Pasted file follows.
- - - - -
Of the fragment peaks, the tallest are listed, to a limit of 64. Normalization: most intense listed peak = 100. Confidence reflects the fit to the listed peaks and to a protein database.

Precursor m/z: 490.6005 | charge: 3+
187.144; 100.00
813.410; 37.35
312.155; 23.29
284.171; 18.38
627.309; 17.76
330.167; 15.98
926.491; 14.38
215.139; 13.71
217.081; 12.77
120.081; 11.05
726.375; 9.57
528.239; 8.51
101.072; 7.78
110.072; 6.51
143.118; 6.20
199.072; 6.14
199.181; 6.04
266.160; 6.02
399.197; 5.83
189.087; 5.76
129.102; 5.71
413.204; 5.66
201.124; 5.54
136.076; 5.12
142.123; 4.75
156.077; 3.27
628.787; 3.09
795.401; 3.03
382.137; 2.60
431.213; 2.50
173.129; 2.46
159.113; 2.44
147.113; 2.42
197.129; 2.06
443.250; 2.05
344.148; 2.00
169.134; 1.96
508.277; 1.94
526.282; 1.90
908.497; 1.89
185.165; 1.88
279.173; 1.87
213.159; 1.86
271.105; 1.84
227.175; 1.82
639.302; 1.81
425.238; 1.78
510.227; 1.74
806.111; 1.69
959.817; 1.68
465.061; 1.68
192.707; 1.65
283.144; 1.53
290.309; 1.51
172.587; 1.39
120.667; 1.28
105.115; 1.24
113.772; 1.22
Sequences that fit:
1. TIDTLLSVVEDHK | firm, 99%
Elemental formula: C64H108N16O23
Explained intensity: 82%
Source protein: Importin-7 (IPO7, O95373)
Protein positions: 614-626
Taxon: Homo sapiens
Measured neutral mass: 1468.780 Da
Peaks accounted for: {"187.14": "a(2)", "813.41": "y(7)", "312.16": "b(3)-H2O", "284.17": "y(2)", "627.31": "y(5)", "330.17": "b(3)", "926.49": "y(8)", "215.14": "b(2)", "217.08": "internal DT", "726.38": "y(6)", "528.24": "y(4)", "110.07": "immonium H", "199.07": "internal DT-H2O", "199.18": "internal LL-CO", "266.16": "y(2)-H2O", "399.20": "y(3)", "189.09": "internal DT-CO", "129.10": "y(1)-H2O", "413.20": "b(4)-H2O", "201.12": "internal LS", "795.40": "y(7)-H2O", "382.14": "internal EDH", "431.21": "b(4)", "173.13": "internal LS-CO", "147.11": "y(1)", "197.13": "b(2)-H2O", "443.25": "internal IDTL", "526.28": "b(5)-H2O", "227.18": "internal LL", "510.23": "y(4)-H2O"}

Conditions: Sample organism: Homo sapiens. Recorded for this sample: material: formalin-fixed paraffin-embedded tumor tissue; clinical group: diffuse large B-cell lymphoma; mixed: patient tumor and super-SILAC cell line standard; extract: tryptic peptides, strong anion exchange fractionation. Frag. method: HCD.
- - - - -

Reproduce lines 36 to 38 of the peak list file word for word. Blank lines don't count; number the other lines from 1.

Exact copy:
197.129; 2.06
443.250; 2.05
344.148; 2.00